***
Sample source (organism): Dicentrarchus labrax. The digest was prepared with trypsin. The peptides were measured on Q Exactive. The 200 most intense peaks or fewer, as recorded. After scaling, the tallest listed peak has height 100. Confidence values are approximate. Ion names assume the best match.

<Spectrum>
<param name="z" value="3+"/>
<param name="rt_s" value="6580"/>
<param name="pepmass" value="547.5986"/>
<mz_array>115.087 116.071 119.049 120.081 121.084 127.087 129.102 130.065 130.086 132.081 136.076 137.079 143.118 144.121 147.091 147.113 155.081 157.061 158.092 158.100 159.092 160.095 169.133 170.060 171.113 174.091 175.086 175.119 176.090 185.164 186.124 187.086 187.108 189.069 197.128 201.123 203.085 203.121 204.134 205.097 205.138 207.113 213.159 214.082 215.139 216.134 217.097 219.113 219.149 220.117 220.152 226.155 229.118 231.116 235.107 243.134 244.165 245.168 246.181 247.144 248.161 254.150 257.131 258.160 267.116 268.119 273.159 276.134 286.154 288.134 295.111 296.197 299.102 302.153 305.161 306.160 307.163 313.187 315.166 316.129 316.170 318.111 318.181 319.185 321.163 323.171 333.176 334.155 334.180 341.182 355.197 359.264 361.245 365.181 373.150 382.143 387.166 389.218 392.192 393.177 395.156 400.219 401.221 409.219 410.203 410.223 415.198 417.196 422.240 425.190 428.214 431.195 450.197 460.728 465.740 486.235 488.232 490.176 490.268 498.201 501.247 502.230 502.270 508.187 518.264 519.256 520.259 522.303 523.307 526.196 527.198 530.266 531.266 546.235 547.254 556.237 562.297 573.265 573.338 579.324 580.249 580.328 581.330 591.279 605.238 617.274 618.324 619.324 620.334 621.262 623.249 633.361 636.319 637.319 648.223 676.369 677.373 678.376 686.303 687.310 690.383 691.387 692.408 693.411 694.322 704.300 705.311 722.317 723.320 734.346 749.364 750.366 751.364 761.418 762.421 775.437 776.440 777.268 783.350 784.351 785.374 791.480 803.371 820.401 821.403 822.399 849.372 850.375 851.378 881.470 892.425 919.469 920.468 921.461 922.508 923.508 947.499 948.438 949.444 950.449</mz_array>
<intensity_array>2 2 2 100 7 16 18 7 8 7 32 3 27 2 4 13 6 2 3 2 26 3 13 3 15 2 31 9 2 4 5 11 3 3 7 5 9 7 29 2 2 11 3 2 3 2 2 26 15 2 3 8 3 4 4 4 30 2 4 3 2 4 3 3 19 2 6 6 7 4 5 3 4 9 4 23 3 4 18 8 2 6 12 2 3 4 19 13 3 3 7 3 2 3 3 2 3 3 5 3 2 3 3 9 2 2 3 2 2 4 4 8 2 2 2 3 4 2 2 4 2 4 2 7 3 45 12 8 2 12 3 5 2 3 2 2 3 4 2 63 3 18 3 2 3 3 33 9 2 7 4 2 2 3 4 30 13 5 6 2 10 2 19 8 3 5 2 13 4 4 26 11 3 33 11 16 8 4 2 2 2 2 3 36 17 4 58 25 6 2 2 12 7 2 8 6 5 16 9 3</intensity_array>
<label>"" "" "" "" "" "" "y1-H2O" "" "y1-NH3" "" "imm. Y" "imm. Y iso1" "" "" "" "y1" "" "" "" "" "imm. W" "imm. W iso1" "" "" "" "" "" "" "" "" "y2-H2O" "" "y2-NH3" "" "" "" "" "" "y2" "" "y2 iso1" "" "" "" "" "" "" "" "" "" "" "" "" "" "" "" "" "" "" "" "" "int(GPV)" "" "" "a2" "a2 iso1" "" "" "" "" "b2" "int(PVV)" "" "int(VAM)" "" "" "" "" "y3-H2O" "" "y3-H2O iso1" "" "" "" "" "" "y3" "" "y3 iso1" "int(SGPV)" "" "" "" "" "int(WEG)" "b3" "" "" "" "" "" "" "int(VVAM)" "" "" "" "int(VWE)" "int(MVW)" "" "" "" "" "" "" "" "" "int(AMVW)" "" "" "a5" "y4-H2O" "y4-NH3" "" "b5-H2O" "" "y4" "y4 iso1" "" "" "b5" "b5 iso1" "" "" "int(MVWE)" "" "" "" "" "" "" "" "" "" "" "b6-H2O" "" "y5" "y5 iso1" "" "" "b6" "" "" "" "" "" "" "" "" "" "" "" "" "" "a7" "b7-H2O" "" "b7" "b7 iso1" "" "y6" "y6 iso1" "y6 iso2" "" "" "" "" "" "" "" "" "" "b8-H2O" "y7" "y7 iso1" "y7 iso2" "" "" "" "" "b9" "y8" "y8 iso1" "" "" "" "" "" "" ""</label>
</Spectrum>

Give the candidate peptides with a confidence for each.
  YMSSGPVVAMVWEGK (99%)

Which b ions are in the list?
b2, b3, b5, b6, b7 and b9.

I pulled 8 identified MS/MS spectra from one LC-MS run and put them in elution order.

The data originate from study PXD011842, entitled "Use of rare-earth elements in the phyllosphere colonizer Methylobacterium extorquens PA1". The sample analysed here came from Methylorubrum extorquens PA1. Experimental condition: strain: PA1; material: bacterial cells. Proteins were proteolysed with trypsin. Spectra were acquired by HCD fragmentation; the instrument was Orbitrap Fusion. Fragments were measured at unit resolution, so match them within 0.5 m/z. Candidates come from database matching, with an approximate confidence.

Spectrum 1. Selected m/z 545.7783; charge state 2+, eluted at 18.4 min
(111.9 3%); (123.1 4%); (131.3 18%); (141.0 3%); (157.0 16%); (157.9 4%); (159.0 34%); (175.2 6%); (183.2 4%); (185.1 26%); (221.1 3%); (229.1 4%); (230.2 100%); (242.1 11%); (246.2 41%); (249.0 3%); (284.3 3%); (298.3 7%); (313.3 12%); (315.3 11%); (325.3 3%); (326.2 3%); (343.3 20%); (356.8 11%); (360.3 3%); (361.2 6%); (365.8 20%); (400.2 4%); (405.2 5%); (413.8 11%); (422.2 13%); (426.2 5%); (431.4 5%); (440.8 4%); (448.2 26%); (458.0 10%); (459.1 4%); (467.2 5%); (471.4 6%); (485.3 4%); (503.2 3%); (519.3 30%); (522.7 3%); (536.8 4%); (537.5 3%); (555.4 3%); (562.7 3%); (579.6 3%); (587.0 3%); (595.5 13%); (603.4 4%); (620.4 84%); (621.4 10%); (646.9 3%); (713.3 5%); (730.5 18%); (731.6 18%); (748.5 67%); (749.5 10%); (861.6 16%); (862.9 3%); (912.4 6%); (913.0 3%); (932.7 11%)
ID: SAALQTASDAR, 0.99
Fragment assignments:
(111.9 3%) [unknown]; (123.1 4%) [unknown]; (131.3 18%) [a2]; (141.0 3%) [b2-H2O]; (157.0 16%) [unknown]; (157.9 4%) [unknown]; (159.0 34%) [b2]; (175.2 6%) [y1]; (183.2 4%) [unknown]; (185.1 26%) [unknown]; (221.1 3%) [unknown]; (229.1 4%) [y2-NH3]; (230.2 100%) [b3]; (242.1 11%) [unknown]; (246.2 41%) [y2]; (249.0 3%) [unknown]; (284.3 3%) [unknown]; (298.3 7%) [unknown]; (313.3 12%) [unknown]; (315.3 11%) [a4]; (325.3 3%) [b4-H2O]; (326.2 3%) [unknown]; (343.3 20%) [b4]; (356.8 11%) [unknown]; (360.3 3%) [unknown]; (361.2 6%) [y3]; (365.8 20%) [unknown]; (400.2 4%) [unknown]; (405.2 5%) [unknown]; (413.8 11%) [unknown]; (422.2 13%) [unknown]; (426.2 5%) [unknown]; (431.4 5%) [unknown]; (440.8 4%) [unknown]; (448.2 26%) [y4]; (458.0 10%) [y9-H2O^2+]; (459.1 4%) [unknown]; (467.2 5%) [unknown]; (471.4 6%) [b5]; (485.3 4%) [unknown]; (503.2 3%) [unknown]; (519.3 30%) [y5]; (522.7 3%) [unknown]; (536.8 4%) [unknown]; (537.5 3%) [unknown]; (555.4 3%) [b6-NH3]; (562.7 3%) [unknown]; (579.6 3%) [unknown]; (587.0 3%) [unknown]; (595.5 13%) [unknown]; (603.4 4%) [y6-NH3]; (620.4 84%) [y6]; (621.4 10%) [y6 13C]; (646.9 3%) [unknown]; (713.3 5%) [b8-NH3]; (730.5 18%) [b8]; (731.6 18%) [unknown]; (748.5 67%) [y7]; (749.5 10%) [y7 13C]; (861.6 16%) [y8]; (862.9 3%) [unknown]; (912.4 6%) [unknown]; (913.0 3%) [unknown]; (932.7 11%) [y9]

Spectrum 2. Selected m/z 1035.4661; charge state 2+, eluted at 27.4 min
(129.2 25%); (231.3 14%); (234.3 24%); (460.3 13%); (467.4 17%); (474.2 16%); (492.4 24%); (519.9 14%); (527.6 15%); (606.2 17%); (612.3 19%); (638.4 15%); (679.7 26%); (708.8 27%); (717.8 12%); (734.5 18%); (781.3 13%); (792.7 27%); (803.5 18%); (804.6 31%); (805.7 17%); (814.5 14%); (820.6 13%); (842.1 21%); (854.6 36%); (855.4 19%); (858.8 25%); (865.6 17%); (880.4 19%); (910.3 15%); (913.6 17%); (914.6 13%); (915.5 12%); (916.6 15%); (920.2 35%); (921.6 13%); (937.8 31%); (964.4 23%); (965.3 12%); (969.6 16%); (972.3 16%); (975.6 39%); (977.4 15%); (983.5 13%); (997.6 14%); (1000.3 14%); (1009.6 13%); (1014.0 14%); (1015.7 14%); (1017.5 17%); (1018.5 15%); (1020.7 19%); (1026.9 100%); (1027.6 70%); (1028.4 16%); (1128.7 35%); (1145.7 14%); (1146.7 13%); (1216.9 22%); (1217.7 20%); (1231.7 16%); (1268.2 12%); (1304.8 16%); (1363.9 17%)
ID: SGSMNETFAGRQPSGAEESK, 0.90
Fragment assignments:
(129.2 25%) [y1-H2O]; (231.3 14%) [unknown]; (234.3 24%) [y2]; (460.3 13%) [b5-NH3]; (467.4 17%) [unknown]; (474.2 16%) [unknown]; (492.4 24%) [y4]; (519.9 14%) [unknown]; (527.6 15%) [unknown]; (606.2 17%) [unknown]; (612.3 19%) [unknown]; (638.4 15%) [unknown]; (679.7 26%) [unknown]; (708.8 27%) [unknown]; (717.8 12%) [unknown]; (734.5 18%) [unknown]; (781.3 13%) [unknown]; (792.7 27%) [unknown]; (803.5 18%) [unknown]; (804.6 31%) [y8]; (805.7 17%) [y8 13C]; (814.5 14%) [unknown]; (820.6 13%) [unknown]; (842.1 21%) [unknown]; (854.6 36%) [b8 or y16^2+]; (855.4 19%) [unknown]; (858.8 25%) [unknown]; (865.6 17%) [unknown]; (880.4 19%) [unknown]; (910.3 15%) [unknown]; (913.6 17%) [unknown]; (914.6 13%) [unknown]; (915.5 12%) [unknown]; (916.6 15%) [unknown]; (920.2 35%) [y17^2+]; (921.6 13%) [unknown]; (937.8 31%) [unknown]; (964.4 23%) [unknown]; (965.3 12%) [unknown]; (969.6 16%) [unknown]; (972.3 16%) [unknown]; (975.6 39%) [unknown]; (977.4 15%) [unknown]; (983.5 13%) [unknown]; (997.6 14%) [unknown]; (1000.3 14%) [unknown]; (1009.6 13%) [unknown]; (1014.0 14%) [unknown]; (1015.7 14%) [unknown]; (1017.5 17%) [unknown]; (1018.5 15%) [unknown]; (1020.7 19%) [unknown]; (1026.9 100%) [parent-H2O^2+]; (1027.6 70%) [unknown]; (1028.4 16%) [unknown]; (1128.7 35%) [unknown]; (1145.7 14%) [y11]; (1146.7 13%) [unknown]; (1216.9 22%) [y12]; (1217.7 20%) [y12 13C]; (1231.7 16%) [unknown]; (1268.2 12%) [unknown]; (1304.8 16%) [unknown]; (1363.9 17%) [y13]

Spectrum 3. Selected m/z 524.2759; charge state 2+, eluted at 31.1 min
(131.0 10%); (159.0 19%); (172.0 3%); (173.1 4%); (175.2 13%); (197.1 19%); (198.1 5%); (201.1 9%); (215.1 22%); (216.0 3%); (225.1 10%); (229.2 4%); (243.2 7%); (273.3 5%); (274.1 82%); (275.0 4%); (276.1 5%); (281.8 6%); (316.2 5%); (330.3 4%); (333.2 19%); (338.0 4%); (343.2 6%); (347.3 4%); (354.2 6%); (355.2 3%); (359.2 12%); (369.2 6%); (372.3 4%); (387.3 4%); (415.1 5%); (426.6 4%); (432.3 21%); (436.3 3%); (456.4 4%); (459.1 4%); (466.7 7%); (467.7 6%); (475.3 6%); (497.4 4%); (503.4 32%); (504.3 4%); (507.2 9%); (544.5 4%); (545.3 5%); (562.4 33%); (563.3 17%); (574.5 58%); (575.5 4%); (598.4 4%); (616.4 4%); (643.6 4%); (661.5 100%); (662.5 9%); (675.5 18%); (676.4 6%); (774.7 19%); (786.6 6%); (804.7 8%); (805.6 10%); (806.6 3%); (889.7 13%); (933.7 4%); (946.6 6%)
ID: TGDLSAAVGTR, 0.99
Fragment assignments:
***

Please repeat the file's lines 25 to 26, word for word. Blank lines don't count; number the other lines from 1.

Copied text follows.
(129.2 25%) [y1-H2O]; (231.3 14%) [unknown]; (234.3 24%) [y2]; (460.3 13%) [b5-NH3]; (467.4 17%) [unknown]; (474.2 16%) [unknown]; (492.4 24%) [y4]; (519.9 14%) [unknown]; (527.6 15%) [unknown]; (606.2 17%) [unknown]; (612.3 19%) [unknown]; (638.4 15%) [unknown]; (679.7 26%) [unknown]; (708.8 27%) [unknown]; (717.8 12%) [unknown]; (734.5 18%) [unknown]; (781.3 13%) [unknown]; (792.7 27%) [unknown]; (803.5 18%) [unknown]; (804.6 31%) [y8]; (805.7 17%) [y8 13C]; (814.5 14%) [unknown]; (820.6 13%) [unknown]; (842.1 21%) [unknown]; (854.6 36%) [b8 or y16^2+]; (855.4 19%) [unknown]; (858.8 25%) [unknown]; (865.6 17%) [unknown]; (880.4 19%) [unknown]; (910.3 15%) [unknown]; (913.6 17%) [unknown]; (914.6 13%) [unknown]; (915.5 12%) [unknown]; (916.6 15%) [unknown]; (920.2 35%) [y17^2+]; (921.6 13%) [unknown]; (937.8 31%) [unknown]; (964.4 23%) [unknown]; (965.3 12%) [unknown]; (969.6 16%) [unknown]; (972.3 16%) [unknown]; (975.6 39%) [unknown]; (977.4 15%) [unknown]; (983.5 13%) [unknown]; (997.6 14%) [unknown]; (1000.3 14%) [unknown]; (1009.6 13%) [unknown]; (1014.0 14%) [unknown]; (1015.7 14%) [unknown]; (1017.5 17%) [unknown]; (1018.5 15%) [unknown]; (1020.7 19%) [unknown]; (1026.9 100%) [parent-H2O^2+]; (1027.6 70%) [unknown]; (1028.4 16%) [unknown]; (1128.7 35%) [unknown]; (1145.7 14%) [y11]; (1146.7 13%) [unknown]; (1216.9 22%) [y12]; (1217.7 20%) [y12 13C]; (1231.7 16%) [unknown]; (1268.2 12%) [unknown]; (1304.8 16%) [unknown]; (1363.9 17%) [y13]

Spectrum 3. Selected m/z 524.2759; charge state 2+, eluted at 31.1 min